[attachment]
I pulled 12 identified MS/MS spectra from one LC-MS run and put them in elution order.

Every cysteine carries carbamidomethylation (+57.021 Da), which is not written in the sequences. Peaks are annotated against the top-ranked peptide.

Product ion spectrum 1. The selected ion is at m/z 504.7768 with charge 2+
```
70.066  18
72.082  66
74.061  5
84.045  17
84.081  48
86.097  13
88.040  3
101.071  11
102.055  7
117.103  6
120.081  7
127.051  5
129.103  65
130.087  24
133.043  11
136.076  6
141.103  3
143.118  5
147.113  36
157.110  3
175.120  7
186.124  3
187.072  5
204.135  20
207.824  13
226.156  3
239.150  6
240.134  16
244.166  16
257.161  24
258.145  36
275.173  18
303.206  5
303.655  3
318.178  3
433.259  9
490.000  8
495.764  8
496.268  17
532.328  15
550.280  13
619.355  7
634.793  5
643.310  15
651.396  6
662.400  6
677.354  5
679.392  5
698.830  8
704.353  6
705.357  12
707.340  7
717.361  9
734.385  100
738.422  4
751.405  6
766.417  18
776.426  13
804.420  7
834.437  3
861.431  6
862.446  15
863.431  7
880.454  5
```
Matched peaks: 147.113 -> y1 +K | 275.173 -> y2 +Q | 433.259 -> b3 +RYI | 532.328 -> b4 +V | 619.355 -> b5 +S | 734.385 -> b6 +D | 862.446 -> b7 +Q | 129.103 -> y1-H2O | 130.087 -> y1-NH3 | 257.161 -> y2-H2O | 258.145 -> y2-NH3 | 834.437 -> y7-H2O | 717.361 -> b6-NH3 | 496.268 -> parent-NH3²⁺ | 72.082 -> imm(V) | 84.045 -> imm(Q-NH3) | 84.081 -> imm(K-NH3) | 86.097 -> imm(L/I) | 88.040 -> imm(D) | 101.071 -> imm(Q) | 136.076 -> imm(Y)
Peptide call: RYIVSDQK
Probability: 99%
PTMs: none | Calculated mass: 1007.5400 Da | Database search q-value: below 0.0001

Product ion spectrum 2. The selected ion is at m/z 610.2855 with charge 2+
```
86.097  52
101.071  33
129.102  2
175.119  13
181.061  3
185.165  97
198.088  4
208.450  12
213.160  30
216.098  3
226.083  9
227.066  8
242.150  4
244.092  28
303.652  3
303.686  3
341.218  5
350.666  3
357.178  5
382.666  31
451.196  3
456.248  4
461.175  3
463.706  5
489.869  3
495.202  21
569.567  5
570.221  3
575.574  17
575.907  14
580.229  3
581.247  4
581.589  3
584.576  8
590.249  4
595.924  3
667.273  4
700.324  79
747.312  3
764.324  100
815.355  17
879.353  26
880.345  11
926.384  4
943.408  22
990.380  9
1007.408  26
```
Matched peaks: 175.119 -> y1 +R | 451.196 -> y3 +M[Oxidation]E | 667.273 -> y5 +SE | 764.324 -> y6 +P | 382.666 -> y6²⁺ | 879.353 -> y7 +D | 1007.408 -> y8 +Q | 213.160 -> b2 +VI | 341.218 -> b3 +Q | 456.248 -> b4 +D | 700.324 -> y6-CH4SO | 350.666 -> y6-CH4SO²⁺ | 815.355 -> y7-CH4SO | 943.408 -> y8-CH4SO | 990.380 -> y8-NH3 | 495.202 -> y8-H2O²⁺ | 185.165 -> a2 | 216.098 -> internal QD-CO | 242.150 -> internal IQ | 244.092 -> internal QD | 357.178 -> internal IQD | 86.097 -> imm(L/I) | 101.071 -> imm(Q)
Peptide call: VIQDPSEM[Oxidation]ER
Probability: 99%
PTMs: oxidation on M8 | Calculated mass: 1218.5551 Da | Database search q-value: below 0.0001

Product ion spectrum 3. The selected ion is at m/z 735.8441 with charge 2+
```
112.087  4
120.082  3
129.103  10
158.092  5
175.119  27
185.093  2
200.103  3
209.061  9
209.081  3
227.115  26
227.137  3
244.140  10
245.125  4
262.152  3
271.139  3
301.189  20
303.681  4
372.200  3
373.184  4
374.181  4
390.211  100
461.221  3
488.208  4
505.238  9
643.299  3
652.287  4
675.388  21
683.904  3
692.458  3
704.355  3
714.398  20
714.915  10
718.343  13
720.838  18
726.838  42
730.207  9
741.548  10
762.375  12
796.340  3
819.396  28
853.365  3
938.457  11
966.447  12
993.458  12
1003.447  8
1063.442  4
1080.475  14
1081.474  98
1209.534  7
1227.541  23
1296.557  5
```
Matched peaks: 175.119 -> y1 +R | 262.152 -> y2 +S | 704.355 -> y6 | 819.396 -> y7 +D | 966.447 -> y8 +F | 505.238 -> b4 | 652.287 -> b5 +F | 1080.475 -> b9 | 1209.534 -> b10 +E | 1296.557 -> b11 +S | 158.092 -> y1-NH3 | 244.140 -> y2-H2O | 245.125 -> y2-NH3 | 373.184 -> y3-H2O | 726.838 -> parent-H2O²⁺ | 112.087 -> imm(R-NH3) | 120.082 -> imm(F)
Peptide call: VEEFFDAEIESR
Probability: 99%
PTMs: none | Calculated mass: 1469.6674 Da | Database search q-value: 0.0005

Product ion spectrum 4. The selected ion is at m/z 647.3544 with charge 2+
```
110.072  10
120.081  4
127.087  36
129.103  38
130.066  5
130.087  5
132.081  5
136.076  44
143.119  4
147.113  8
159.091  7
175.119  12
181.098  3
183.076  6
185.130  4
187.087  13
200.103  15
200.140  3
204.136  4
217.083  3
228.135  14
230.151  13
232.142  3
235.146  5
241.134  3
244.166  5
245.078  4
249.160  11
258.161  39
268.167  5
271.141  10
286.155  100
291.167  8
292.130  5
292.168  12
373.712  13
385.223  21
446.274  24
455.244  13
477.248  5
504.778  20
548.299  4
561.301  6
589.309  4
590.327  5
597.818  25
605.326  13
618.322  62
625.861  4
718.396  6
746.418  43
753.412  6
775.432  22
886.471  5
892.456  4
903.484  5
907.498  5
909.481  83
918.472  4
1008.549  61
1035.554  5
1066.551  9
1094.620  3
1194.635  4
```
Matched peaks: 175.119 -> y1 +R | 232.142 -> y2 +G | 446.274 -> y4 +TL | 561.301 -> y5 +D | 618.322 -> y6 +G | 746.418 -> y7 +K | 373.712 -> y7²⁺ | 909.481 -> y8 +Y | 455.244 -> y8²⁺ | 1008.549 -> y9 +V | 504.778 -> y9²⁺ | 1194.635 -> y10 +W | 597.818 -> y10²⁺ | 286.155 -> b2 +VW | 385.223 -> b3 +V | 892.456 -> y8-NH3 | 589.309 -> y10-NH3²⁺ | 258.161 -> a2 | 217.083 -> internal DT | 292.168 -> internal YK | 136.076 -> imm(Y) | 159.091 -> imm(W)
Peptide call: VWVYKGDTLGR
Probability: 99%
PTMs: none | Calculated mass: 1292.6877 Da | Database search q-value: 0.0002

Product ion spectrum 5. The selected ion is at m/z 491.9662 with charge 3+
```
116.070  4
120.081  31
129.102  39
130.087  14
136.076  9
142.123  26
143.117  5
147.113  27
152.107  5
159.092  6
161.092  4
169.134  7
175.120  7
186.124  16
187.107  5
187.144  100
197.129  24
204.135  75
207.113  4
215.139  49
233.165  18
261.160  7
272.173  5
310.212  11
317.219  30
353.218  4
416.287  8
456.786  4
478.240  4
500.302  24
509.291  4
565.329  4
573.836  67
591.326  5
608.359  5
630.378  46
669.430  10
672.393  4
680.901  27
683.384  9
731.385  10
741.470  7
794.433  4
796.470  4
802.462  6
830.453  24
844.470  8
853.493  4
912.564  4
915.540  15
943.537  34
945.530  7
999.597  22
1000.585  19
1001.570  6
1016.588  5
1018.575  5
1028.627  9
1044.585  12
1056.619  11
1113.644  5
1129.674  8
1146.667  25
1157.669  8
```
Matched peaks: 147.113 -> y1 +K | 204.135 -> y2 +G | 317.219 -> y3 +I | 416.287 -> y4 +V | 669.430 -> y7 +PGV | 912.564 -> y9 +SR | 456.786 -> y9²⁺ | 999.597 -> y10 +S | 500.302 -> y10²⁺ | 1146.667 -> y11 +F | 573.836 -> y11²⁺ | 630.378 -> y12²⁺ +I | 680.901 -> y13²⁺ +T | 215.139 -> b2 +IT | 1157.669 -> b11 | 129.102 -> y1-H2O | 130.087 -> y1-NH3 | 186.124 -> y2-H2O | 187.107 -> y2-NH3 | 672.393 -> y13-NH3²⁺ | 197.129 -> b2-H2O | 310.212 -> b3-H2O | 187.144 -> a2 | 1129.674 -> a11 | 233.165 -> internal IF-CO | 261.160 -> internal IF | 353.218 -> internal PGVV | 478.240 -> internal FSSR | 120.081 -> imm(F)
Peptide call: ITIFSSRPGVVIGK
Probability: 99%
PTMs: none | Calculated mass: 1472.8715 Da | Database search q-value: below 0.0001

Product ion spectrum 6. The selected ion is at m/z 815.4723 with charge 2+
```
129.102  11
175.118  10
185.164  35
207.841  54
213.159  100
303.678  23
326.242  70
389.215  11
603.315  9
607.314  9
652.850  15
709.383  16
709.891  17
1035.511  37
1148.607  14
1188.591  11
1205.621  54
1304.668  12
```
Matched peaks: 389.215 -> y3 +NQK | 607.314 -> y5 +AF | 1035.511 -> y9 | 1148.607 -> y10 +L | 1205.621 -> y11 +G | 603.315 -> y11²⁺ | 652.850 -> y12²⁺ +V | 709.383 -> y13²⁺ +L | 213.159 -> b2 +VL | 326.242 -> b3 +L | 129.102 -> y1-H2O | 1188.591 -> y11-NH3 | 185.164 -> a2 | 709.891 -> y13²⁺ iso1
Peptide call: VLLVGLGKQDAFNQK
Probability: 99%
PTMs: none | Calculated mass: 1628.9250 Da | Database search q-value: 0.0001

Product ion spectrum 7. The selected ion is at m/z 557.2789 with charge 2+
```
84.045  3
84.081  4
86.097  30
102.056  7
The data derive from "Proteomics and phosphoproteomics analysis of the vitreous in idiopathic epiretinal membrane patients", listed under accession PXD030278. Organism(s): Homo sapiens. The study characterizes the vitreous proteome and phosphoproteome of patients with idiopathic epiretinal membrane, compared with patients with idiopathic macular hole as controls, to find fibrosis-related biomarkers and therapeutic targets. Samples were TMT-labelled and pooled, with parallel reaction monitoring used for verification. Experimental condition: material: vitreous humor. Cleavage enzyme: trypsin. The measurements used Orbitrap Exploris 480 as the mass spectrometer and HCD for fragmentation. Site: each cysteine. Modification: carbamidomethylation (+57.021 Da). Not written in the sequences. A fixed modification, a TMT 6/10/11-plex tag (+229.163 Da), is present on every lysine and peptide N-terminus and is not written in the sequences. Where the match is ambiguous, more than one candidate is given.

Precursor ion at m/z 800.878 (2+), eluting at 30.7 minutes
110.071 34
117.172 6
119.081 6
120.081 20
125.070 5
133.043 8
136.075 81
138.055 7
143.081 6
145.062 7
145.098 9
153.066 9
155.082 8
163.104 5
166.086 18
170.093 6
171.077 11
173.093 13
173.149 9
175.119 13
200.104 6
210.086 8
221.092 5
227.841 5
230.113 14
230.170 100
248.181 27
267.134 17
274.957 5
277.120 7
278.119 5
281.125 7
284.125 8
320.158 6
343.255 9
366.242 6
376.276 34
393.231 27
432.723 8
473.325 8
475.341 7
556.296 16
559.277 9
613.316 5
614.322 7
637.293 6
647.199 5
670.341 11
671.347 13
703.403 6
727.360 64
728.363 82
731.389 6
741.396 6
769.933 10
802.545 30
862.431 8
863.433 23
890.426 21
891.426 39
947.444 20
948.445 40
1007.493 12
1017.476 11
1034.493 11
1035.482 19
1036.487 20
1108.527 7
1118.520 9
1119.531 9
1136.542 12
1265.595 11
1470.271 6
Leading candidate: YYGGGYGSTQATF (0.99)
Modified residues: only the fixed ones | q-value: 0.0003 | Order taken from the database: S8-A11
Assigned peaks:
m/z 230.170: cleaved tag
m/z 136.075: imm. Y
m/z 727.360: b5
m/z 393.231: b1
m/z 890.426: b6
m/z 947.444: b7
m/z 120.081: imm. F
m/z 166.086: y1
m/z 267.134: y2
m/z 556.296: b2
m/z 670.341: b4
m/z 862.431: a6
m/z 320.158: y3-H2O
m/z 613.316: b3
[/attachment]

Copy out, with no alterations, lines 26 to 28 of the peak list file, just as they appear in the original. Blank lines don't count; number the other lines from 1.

186.124  3
187.072  5
204.135  20